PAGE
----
A Grape Michigan and France Have in Common

Alsace — one of the coldest regions in France — is known for its Riesling, but the appellation there is also well known for its Pinot Blanc production.

This particular fruit also thrives in the Great Lakes region. Two Michigan winemakers told Vintner Magazine they’ve been having good luck with the grape, which is the focus of The DREAM Wine — a white blend wine they are making for the Michigan Wine Collaborative that will raise money for scholarships designed to make the wine industry’s workforce more inclusive.

Peter King, winemaker for Drew Ryan Wines, which produced the wine in collaboration with Chateau Chantal and three area businesses, said the Great Lakes’ warming effect makes the region optimal for the cold hardy varietal, and is one that the state’s vintners are actively trying to highlight.

“One of our goals is to get this varietal out in front of people and let them see what our state has to offer,” King said. “There are a handful of sommeliers out there who know about Michigan wines and the potential this state has to produce whites, sparkling and rosés. I truly believe that our climate can compete with other cold climates like the Alsaces, Champagnes, Loire Valleys and Burgundys of the world.”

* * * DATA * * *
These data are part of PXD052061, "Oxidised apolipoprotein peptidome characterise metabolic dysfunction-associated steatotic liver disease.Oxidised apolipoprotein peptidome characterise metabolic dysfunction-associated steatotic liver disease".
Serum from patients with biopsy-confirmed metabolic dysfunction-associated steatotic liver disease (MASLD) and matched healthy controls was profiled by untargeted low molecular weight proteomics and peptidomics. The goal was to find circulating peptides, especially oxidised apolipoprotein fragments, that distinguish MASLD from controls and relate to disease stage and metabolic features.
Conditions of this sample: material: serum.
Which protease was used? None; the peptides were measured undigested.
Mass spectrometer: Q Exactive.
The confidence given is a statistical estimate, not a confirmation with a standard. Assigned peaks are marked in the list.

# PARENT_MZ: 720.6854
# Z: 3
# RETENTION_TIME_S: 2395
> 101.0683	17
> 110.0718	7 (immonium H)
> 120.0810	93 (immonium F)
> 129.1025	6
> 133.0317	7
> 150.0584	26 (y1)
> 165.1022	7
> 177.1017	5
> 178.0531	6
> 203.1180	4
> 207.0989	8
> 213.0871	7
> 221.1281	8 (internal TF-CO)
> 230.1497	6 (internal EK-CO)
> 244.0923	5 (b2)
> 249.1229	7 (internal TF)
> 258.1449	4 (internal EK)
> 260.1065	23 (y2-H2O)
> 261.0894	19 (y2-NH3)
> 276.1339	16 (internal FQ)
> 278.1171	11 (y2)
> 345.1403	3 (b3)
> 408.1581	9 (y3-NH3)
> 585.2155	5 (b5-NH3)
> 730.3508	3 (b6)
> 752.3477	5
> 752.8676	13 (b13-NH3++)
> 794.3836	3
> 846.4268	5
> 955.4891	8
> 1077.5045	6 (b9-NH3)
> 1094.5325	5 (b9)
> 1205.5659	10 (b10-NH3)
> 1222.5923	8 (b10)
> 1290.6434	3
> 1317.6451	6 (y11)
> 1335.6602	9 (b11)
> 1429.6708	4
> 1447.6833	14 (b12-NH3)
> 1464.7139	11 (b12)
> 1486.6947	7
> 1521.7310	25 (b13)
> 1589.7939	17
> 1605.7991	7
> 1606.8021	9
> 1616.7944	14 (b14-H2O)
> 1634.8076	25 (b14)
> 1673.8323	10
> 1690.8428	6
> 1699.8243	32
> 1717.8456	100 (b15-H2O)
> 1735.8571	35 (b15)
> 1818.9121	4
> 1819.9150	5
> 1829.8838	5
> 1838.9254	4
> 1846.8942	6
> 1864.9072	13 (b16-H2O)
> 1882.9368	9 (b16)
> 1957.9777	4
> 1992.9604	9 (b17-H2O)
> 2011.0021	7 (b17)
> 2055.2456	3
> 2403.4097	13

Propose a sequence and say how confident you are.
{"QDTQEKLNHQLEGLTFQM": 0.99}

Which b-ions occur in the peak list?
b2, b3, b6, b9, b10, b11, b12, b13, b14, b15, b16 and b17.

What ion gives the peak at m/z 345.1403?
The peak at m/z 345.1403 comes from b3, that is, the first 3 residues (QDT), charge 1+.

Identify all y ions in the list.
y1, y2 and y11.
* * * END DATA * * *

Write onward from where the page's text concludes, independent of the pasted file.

A desire to showcase the grape’s capabilities is among the reasons it was chosen for The DREAM Wine.

“It has such a delicate aroma that can easily be cooked out and not maintain its acid backbone.” said Chateau Chantal winemaker Brian Hosmer. “The 2021 Pinot Blanc that was used in the blend has a ripe pear aroma and a body that added a juicy fore-mouth note that wraps up the acidity. 

“Here it can also retain a very faint floral note like there is a bouquet of flowers in the room, but not right under your nose. Some years it can be more angular and punchy with an austere nose.”

Its popularity with wine drinkers has been a slow rise due to a simple lack of presence in many regions, Hosmer said.

“Its lack of presence in many regions makes selling more difficult due to lack of consumer experience with it,” Hosmer said. “It is kind of one of our pearls here that expresses itself vividly and unlike anywhere else, we would love more people to try it because then we could make more of it.

Hosmer said the grape often takes a back seat to Pinot Grigio, another varietal that grows well in the Great Lakes.

“They are quite different in their expression and both have a soft-spoken nature that will pull you in for another smell and sip,” Hosmer said. “The analogy I use for the way they feel on the palate to me is that Pinot Grigio can be more of an incandescent light bulb whereas Pinot Blanc is more of a laser beam focused right in the middle.”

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